A newspaper article from the Baltimore Sun, February 27, 1895 lists Charles T. Askew, Mrs. Charles T. Askew and Miss Askew, of Brooklyn, New York, attending the Drew-Hodson wedding in Baltimore. This is consistent with what we know of his employment history, which places him in New York around this time. It means Charles, Leila and daughter moved to New York together. We can only speculate about why their lives soon changed.

Here is a clipping from the 1900 census for Baltimore, Maryland. It shows (reading the columns from left to right) Leila Askew, head of household, White, Female, born October 1858, age 41, Widowed, mother of one child, one child still living, born in Maryland, her father born in Maryland, her mother born in Maryland. On the next line is Bertie Askew, daughter, born July 1883.

That Leila is listed as widowed could mean several things: she could be widowed, she could be divorced, or she could be abandoned. First, we don’t know who gave this information to the census taker. Second, divorced women often preferred to be known as widows in an era when divorce carried such a stigma. Third, a divorce was difficult to obtain.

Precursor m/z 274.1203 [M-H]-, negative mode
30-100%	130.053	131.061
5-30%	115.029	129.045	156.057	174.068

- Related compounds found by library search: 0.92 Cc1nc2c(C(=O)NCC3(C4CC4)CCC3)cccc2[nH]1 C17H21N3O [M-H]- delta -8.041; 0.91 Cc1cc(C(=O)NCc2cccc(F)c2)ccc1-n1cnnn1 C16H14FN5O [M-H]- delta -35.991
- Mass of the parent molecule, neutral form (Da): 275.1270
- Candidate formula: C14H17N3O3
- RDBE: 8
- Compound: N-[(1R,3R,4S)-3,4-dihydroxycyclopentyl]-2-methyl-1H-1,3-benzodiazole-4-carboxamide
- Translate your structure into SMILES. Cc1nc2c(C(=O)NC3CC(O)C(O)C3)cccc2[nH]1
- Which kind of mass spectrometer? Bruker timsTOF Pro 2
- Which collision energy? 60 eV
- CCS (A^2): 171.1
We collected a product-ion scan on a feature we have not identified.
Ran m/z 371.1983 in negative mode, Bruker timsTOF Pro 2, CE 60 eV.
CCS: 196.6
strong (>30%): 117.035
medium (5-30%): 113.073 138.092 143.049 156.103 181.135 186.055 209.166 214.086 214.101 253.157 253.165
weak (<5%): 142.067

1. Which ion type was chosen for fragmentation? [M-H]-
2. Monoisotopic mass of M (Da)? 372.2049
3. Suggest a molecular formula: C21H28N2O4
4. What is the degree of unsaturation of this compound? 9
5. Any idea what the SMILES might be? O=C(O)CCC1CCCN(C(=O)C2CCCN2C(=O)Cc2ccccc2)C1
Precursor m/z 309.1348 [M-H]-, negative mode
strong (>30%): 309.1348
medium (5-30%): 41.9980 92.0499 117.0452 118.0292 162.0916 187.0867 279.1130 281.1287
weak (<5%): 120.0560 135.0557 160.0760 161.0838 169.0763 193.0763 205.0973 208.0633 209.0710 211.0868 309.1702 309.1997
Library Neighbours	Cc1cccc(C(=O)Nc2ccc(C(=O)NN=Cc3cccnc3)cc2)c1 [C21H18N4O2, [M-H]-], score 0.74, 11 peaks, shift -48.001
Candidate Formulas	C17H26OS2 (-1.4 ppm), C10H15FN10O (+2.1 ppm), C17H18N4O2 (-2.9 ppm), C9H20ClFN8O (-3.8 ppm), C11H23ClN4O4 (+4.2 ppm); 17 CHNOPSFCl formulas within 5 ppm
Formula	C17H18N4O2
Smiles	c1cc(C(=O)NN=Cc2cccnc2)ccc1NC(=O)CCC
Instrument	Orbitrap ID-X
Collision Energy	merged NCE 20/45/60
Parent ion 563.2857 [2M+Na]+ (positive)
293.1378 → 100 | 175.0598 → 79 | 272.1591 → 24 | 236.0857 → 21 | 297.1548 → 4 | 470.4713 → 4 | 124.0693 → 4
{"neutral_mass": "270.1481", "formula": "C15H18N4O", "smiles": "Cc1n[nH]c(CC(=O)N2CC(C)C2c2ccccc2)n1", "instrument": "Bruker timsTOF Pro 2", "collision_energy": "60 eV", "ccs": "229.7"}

I cannot find Charles in the 1900 census. It’s possible he wasn’t counted because he was traveling as a paper salesman at that time.

The 1910 census shows Leila Askew, mother-in-law, living with Daniel M. Henderson and Bertie C. Henderson. It also shows that Bertie and Daniel have been married for 5 years, and that Daniel’s parents were born in Scotland. Interestingly, Leila is listed as having been married 2 times, with the present marriage of 27 years duration, and as having had 2 children, with one still living (Bertie, of course.) Census data can never be presumed to be fact without further proof, however it raises the possibility that she may have been abandoned and never divorced. She may have been married to someone else before Charles. Perhaps Bertie had a brother or sister who did not survive.

In 1920 Leila is again listed in the census as a widow, and Daniel and Bertie have a 5-year-old daughter named Ruth. They are living in Orange, New Jersey. I have no further information about Leila. More proof is needed to confirm the link between Daniel and Bertie Henderson, Leila Askew and Charles T. Askew (son of William F. Askew of Raleigh.) What we have so far relies on census data and needs to be corroborated with additional evidence.